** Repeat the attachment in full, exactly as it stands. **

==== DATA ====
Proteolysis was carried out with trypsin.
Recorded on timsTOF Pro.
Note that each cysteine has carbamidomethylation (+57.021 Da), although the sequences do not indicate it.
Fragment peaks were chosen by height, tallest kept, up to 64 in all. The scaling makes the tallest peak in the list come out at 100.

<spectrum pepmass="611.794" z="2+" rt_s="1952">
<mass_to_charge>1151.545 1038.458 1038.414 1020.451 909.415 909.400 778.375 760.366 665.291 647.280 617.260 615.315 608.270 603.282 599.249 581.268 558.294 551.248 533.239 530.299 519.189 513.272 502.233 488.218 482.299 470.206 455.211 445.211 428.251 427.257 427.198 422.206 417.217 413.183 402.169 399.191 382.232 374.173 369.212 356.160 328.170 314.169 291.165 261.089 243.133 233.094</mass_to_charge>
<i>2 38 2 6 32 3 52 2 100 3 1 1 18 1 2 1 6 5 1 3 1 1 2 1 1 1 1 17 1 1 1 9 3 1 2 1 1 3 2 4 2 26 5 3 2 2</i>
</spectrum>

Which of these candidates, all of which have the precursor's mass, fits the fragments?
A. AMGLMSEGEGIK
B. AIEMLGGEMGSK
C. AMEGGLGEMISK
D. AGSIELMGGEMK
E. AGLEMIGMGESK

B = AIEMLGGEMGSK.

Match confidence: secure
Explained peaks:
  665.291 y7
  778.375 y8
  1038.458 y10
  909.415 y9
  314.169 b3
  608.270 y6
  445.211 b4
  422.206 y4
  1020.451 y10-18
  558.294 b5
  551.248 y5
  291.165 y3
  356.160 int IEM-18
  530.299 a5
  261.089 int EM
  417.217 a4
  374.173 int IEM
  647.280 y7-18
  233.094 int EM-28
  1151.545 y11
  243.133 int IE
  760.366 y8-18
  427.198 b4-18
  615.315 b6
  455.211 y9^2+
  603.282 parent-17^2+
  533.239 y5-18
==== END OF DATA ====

Proteolysis was carried out with trypsin.
Recorded on timsTOF Pro.
Note that each cysteine has carbamidomethylation (+57.021 Da), although the sequences do not indicate it.
Fragment peaks were chosen by height, tallest kept, up to 64 in all. The scaling makes the tallest peak in the list come out at 100.

<spectrum pepmass="611.794" z="2+" rt_s="1952">
<mass_to_charge>1151.545 1038.458 1038.414 1020.451 909.415 909.400 778.375 760.366 665.291 647.280 617.260 615.315 608.270 603.282 599.249 581.268 558.294 551.248 533.239 530.299 519.189 513.272 502.233 488.218 482.299 470.206 455.211 445.211 428.251 427.257 427.198 422.206 417.217 413.183 402.169 399.191 382.232 374.173 369.212 356.160 328.170 314.169 291.165 261.089 243.133 233.094</mass_to_charge>
<i>2 38 2 6 32 3 52 2 100 3 1 1 18 1 2 1 6 5 1 3 1 1 2 1 1 1 1 17 1 1 1 9 3 1 2 1 1 3 2 4 2 26 5 3 2 2</i>
</spectrum>

Which of these candidates, all of which have the precursor's mass, fits the fragments?
A. AMGLMSEGEGIK
B. AIEMLGGEMGSK
C. AMEGGLGEMISK
D. AGSIELMGGEMK
E. AGLEMIGMGESK

B = AIEMLGGEMGSK.

Match confidence: secure
Explained peaks:
  665.291 y7
  778.375 y8
  1038.458 y10
  909.415 y9
  314.169 b3
  608.270 y6
  445.211 b4
  422.206 y4
  1020.451 y10-18
  558.294 b5
  551.248 y5
  291.165 y3
  356.160 int IEM-18
  530.299 a5
  261.089 int EM
  417.217 a4
  374.173 int IEM
  647.280 y7-18
  233.094 int EM-28
  1151.545 y11
  243.133 int IE
  760.366 y8-18
  427.198 b4-18
  615.315 b6
  455.211 y9^2+
  603.282 parent-17^2+
  533.239 y5-18